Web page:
Big Chief Junior, 72, has remarkably masked Indian every year since he was 11 years old. He will be among the many Black Indians recognized at the 11th Annual Mardi Gras Indian Hall of Fame Induction and Awards Ceremony. The event takes place on Sunday, August 9, 2009, at the Ashé Cultural Arts Center, 1712 Oretha Castle Haley Boulevard. At 2:45 p.m., doves will be released in memory of the Mardi Gras Indians who have passed followed by the presentations.
Allen Toussaint, Ernie K-Doe, Benny Spellman inducted into the Louisiana Music Hall of Fame
The Louisiana Music Hall of Fame inducted Allen Toussaint, Benny Spellman and the late Ernie K-Doe during a sweaty Sunday night ceremony at K-Doe's Mother-in-Law Lounge.
Wall Street Journal/Lincoln Center discussion featuring trumpeter Terence Blanchard, singer Tammy Lynn and Ira Padnos, founder of Ponderosa Stomp,
NEW YORK -- Kermit Ruffins pressed the button on the red brick house at 34-56 107th St. in the Corona section of Queens, setting off singsong chimes from a bygone era. He adjusted his black fedora, straightened his zigzag-patterned tie. He was ready to meet his greatest mentor.
Satchmo SummerFest celebrates Armstrong’s life and music
For his entire life, Louis “Satchmo” Armstrong celebrated his birthday on the Fourth of July. When fireworks fill the sky, many still look up and remember the legendary New Orleans trumpeter who not only brought jazz to the world but an immense amount of goodwill. In 1988, New Orleans historian Tad Jones discovered Baptismal records that showed Armstrong's actual birthdate to be August 4, 1901, not July 4, 1900. Of course, Satchmo, who is considered one of the – if not the – greatest musicians who ever lived – certainly earned the privilege of celebrating his birthday whenever he wanted.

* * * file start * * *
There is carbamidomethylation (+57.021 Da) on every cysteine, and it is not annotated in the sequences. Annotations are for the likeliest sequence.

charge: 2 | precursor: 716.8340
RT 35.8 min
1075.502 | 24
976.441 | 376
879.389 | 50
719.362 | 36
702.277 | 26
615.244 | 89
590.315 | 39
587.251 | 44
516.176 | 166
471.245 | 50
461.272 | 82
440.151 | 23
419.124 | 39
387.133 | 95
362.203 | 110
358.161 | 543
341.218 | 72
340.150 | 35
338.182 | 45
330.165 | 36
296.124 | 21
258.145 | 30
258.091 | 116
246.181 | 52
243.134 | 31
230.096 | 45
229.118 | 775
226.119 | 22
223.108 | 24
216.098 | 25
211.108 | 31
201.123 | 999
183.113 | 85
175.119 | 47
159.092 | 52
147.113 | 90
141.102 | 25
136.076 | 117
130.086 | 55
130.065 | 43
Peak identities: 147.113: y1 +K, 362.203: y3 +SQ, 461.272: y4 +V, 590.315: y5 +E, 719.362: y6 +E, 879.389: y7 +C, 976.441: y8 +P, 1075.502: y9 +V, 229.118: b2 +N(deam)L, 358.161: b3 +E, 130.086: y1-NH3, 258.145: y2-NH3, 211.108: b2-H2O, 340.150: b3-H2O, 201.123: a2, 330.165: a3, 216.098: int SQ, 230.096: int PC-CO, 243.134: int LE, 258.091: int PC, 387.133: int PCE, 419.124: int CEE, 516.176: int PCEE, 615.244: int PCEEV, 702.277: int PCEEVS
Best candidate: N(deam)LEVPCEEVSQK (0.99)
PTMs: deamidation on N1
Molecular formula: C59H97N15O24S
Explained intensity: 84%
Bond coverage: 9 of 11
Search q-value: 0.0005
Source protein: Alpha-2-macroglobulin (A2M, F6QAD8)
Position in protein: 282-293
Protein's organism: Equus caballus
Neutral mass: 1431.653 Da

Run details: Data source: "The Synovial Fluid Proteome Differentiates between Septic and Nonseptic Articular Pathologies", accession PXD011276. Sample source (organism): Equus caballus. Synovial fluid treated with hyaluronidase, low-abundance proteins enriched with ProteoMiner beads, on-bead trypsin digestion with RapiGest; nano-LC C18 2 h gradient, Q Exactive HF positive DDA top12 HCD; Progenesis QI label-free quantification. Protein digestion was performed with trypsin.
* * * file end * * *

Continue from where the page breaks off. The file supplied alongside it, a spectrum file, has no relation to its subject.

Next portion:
|Louis Armstrong's New Orleans|
Terence Blanchard Group: Live in New Orleans
Photo of the Day: Christian Scott - Prospect Park, Brooklyn 7/31/09By Dino Perrucci Photography
Fountain rekindles magic of Blue Room
During a break, the man most everyone had waited for, Peter Dewey Fountain, walked right through the audience, headed to the stage, waving to fans and flashing the familiar grin that you can’t help but smile back at.
“Mr. New Orleans” is how the announcer introduced him, and you’d be hard-pressed to argue with that. Just ask the other local icon who came to see him. At one point in the show, Pete gave a shout-out to Bourbon Street legend Chris Owens, seated in the audience after making her own grand entrance a couple of hours before. Hair stylist to the stars John Jay was seated at the next table. It doesn’t get more New Orleans than that.
N.Y. Times assigns full-time reporter to New Orleans
Tony Dagradi - Oasis 1980
Well now we take a ride in ultra rare land courtesy of Guitar Scott. Those of you who know Tony Dragadi are probably familiar with him through The Astral Project. I had never heard this record until the other day and now I can't get enough of it. Plenty of fire and passion in this music and all kinds of beautiful colors and textures. I listen to this and I have the same reaction I had with Henry Butler's Impulse albums - 'this is so good how could it not have made a big splash?'.
Just for the Hell of it - My New Orleans
Fate Marable: Frankie and Johnny
Fate Marable (1890-1947) is a magical name in the annals of New Orleans music—he was the most famous of the riverboat bandleaders who spread the sound of jazz up and down the Mississippi. Marable was also an early employer of Louis Armstrong and other New Orleans jazz pioneers, and mostly remembered by them as a stern taskmaster. Marable's fans were legion, and even Teddy Roosevelt was seen dancing to his band's performance of "Turkey in the Straw." Yet few alive today have heard Marable's music, and even fans who recognize his name may be unaware that the pianist left behind two tracks from a 1924 session.